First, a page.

Components of a Corporate Strategic Plan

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A corporate strategic plan is a document that describes the steps necessary for an organization to grow and become more profitable. The benefits of strategic planning include making sure all members of an organization are working toward common objectives, and that the corporation's resources---financial and human---are allocated as efficiently as possible.

Mission Statement

  • A mission statement explains why the company is in business, and what value it intends to provide its customers, its employees, its stakeholders and even society. The mission statement may not change from year to year. Though sometimes only a paragraph, it often requires lengthy discussion among the executives participating in the planning process, who may view the company and its objectives differently.

Analysis of current situation

  • In the analysis of where a company stands, these questions are commonly asked: Where are we now in relation to our long-range goals? What are our strengths and weaknesses versus our competitors? What are we doing well and where are we falling short?

    Current situation also includes the economic and industry environment and how these may impact the organization. A strategic plan for a company that is operating in a recession, or in an industry that is stagnant, would look much different than one for a company in a booming industry.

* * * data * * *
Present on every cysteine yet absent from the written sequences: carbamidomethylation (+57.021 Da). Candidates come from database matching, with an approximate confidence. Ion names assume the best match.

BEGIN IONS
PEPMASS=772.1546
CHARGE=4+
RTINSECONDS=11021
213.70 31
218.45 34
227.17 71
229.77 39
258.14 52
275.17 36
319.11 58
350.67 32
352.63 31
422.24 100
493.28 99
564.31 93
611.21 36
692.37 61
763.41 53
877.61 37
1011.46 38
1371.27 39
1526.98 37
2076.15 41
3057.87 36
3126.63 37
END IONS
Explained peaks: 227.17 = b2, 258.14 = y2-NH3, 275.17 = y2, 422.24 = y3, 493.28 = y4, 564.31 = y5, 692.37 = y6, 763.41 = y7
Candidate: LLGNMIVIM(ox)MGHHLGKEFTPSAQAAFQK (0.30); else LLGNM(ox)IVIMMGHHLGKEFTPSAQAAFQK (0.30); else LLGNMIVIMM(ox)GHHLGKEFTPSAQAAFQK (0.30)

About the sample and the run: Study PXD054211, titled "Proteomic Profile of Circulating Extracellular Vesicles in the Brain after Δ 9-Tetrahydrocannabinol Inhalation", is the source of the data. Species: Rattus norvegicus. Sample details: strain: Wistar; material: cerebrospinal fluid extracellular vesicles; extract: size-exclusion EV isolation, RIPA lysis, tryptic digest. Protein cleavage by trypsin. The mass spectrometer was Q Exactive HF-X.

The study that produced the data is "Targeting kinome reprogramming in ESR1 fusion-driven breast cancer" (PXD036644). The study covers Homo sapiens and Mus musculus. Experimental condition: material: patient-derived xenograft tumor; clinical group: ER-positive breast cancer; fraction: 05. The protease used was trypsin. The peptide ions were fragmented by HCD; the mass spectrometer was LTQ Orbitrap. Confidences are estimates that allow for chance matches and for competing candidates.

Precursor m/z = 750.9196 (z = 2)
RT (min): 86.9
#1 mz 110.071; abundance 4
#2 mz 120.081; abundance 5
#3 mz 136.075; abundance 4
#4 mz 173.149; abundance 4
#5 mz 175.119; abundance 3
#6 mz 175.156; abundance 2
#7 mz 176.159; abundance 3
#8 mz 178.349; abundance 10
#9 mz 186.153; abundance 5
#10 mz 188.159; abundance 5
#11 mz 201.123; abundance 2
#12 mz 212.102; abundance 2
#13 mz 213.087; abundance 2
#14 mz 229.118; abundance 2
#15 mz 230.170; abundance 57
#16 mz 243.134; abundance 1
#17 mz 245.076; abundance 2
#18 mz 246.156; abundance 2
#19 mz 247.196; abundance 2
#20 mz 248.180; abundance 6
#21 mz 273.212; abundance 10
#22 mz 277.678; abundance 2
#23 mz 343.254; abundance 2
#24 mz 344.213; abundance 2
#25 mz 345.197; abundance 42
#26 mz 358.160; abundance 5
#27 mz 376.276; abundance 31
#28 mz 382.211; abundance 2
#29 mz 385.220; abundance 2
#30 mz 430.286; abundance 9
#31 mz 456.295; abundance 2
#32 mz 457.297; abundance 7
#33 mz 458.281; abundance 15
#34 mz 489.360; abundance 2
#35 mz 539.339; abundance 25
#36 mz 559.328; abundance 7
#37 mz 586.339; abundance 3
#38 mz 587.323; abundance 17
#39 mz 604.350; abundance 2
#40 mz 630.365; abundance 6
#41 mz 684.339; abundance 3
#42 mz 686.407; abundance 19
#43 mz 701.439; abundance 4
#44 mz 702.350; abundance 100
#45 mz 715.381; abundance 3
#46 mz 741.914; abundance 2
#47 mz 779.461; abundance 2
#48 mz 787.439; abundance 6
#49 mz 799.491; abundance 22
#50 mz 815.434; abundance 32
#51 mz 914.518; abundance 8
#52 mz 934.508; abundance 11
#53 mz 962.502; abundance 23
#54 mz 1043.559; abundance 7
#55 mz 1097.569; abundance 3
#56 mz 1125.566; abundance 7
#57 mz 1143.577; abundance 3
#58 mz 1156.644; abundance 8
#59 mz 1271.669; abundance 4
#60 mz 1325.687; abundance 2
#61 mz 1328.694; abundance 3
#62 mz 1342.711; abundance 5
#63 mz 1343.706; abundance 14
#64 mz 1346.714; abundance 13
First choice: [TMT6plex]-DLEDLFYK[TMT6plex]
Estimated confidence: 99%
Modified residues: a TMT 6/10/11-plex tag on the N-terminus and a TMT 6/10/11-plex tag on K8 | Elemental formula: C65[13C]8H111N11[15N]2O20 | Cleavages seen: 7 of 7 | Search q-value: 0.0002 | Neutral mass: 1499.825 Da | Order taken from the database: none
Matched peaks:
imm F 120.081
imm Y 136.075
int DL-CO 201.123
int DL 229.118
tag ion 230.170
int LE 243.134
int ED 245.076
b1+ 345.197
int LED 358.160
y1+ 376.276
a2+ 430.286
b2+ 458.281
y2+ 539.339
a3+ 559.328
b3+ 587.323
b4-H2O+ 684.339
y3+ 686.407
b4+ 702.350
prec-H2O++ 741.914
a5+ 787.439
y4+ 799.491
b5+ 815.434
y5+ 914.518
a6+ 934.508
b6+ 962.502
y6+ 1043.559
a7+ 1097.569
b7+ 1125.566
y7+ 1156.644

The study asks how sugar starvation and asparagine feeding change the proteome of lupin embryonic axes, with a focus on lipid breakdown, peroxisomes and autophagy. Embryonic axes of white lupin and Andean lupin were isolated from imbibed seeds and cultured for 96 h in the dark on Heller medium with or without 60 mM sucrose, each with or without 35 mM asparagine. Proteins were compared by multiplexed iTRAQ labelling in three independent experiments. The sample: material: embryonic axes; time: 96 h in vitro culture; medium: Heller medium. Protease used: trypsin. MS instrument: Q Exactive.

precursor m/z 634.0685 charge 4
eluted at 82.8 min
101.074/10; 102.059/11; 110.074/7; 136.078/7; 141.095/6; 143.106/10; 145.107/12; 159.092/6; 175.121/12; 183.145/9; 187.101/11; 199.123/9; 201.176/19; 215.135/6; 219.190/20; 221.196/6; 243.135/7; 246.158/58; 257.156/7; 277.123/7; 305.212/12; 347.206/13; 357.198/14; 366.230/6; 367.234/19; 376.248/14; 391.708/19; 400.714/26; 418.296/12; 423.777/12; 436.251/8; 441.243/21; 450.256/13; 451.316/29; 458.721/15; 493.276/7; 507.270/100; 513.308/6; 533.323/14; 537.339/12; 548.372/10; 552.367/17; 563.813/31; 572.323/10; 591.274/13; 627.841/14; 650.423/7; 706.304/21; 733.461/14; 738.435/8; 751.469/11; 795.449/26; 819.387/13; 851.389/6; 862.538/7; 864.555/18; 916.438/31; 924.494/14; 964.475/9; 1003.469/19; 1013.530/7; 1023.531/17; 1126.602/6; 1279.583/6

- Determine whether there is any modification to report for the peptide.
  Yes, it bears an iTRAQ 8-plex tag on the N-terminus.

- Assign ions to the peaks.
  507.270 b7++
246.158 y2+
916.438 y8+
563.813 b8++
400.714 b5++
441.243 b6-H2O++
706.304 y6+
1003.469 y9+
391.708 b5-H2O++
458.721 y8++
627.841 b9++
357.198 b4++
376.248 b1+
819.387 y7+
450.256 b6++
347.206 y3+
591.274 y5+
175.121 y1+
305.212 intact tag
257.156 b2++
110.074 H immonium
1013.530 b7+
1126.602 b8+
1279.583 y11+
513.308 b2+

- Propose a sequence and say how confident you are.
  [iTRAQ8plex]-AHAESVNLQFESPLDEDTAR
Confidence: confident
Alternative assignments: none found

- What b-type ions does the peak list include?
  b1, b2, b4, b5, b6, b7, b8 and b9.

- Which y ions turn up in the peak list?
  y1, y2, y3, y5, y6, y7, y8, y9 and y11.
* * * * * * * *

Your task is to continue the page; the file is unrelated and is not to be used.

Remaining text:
Vision for the future

  • The company's vision is is sometimes referred to as defining the ideal. Corporate executives try to imagine how the company could look three to five years in the future, assuming everything goes according to plan. What will the revenues be? Pretax income? Will we be seen as the leader in our industry?

    The difficult task for the management team is to come up with a vision that is both aggressive and realistic. It must challenge the capabilities of all members of the organization without being so optimistic that it could not possibly be realized.

    The strategic planning process then becomes a matter of bridging the gulf between the current situation and the ideal.

Goals or Objectives

  • The most important goals and objectives are usually set first, such as revenue growth for the next three to five years. But since reaching the larger goals is the result of achieving smaller, incremental goals, these must be carefully thought out as well. Goals are set for each division or department. It is critical that the top executives involve all the division or department heads in the process. Managers who are involved are more likely to endorse the strategic plan and work energetically toward its achievement.

Strategies and Tactics

  • Goals paint a picture of future success, but strategies and tactics are the specific steps that must be taken to achieve the goals. They are action oriented. Strategies say what the company intends to do, such as "enter educational market in 2010." Tactics are how the strategy will be implemented, "direct mail campaign to schools." Specific responsibility for their achievement is assigned to members of the management team, as well as a time line for each to be completed.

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References

  • Applied Strategic Planning: An Introduction; Timothy N. Nolan , Leonard D. Goodstein, Jeanette Goodstein; 2008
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